NEW DELHI: While the construction of two dedicated freight corridors (DFCs) — Eastern and Western — seems to be on track, the other four projects are running way behind schedule and could even be abandoned. Indian Railways is exploring options other than DFCs, like high-speed passenger corridors and capacity augmentation of existing lines, to tackle the most niggling issue of congestion on tracks, especially on the Golden Quadrilateral.
According to two Railway Ministry officials, there is an intense debate within the Ministry on prioritising one of the alternatives. And it seems DFCs are losing the argument.
“The question of taking up future DFCs came up with the NITI Aayog also in the loop. A view has emerged that if DFCs are going to take seven-eight years for completion, what would happen to the congestion in the existing lines? So it would be a much better option to go for a third line in certain sections, augmentation of some or quadrupling, which can be done in three-four years,” said one of the officials.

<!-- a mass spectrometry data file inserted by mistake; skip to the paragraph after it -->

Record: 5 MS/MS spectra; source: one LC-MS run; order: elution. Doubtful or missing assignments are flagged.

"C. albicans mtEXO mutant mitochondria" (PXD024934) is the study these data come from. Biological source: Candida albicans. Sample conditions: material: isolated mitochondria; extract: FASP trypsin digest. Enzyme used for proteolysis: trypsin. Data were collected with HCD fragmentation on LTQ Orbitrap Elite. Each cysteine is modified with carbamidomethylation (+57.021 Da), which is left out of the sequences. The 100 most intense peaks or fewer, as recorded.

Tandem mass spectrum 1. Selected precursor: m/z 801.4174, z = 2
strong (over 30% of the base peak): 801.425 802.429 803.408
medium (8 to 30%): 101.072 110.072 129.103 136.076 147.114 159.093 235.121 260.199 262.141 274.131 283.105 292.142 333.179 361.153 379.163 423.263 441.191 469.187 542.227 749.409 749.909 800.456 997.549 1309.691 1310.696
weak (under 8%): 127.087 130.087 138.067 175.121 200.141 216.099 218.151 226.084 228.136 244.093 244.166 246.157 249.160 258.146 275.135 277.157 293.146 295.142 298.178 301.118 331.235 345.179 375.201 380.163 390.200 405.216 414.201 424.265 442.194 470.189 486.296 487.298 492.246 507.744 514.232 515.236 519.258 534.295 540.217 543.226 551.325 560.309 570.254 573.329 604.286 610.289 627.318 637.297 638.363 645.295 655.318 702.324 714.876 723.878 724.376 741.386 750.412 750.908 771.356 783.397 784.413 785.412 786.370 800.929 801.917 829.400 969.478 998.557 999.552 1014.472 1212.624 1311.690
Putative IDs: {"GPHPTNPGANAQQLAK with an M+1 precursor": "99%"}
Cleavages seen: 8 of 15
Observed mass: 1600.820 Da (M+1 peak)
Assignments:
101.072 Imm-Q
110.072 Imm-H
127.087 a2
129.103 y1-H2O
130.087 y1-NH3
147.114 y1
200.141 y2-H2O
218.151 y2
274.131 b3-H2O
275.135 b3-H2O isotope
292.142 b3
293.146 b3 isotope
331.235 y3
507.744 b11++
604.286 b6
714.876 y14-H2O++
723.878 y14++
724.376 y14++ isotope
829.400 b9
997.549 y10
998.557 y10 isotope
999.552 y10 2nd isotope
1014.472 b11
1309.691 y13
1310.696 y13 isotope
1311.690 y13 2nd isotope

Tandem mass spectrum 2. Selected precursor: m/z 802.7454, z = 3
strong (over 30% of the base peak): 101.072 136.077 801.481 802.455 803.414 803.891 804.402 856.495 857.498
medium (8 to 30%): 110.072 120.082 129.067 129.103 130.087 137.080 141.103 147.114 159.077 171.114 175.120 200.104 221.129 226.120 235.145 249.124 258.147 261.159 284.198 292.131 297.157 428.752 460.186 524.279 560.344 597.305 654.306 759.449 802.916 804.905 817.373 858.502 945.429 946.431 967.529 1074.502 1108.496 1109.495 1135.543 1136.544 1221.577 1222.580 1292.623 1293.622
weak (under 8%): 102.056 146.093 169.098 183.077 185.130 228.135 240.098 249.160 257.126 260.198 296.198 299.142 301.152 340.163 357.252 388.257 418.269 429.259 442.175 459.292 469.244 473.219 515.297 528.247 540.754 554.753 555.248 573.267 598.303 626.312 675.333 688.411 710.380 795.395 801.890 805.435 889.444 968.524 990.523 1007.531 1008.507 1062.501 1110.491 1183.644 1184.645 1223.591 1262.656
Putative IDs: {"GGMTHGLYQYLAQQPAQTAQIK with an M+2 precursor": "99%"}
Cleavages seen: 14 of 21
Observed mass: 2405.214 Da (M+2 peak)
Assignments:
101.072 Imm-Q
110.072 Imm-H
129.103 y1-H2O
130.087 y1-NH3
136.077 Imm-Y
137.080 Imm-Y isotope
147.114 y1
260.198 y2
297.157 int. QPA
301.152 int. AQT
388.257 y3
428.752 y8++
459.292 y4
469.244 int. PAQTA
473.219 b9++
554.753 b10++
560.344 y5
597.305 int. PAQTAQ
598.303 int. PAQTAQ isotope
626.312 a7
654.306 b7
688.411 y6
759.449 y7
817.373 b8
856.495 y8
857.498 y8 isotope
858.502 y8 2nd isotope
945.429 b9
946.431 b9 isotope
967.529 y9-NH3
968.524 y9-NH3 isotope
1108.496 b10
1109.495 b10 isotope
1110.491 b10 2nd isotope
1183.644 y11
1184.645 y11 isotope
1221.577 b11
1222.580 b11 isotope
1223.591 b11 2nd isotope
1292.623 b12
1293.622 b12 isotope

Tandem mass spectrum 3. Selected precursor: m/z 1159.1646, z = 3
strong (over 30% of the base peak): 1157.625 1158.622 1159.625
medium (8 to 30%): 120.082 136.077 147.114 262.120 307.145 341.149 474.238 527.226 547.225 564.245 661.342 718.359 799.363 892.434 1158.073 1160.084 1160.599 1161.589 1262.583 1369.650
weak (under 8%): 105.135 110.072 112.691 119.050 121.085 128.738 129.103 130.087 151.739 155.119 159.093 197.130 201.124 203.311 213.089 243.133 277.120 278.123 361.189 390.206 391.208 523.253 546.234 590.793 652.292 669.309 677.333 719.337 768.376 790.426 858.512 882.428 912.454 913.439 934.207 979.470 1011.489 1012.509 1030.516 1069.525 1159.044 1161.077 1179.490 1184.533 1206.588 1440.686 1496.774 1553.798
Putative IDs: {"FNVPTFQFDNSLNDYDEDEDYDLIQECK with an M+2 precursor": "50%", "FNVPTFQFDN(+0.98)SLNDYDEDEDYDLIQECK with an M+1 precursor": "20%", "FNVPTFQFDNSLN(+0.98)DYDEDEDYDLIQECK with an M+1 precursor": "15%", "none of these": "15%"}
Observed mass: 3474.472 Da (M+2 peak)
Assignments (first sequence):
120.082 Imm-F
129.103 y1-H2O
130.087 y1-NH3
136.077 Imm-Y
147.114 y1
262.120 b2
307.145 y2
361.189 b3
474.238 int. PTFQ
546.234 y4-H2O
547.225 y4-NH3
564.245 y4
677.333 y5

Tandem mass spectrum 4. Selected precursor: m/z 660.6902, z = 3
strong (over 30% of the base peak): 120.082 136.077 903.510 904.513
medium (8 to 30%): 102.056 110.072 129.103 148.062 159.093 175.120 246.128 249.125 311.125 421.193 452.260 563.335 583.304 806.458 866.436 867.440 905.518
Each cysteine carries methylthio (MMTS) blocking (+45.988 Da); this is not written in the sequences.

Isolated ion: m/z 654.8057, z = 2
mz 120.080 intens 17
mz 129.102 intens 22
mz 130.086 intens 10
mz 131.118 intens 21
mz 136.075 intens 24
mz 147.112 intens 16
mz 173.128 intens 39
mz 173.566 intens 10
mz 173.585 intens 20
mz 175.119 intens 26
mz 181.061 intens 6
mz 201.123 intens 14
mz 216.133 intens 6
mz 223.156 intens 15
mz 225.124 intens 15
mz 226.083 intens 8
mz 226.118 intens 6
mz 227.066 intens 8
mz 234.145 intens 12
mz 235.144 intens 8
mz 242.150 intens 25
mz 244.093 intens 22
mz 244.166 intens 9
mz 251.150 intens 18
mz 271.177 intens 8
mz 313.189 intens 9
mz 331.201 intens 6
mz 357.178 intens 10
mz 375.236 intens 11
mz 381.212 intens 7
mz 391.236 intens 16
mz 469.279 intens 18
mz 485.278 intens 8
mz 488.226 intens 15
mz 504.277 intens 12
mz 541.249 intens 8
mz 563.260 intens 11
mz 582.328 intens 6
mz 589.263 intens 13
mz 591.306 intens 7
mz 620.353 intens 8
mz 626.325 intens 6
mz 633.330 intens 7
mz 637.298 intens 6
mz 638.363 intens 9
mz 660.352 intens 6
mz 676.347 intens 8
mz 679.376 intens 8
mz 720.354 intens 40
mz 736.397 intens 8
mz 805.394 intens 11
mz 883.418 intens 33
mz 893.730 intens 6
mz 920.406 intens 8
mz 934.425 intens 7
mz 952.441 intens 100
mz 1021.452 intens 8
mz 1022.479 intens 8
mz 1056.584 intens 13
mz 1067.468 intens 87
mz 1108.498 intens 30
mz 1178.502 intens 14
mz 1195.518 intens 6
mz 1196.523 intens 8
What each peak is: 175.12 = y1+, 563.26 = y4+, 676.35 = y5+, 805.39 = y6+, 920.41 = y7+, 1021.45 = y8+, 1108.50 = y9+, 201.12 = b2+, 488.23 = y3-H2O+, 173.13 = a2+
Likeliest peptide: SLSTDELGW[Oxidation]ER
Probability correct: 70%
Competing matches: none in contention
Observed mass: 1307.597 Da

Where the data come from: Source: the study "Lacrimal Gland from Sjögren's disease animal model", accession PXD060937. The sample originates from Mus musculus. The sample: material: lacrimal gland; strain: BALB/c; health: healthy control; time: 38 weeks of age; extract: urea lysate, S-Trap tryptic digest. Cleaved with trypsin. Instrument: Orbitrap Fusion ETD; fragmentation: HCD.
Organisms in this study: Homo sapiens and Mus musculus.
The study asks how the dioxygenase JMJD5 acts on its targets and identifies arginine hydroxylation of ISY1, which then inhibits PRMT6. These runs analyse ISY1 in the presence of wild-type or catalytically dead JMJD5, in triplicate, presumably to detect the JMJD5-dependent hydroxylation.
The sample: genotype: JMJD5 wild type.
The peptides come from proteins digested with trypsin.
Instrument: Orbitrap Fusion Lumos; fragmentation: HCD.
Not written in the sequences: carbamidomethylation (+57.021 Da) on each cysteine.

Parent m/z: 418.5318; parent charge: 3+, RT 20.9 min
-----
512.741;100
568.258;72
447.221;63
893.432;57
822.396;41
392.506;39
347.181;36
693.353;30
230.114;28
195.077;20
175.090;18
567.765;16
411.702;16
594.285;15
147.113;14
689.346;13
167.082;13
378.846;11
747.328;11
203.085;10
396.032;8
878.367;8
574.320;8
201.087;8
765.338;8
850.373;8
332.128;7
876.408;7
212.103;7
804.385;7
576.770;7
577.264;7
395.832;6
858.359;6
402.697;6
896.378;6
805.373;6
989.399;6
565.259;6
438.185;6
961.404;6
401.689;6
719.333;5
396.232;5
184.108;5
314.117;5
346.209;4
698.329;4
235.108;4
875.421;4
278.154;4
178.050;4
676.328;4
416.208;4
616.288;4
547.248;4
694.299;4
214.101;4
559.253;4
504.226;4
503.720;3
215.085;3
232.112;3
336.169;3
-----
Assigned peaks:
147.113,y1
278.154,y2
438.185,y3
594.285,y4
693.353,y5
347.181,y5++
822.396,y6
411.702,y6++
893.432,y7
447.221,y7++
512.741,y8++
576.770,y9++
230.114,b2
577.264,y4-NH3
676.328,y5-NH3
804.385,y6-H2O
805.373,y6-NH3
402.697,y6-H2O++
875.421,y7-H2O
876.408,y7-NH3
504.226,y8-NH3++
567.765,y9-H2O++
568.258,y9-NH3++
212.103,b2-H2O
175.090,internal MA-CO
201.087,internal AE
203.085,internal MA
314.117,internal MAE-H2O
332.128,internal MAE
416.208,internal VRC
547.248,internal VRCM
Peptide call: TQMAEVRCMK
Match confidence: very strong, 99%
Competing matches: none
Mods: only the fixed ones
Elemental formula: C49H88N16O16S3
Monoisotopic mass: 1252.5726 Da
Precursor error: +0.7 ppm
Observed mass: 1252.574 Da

Another official said that though the idea of the other four DFCs has not been scrapped yet, other solutions are being examined and a view has to be taken by the railways. Apart from the Eastern DFC (Ludhiana-Dankuni; 1,856 km) and Western DFC (Dadri-Jawaharlal Nehru Port, 1,504 km), the railways had announced plans for an East-West DFC (Kolkata-Mumbai; 2,330 km), North-South DFC (Delhi-Chennai; 2,343 km), East Coast DFC (Kharagpur-Vijaywada; 1,100 km) and the Southern DFC (Chennai-Goa; 899 km). These lines cover the Golden Quadrilateral network connecting the four metro cities, which at present is utilised over 100%.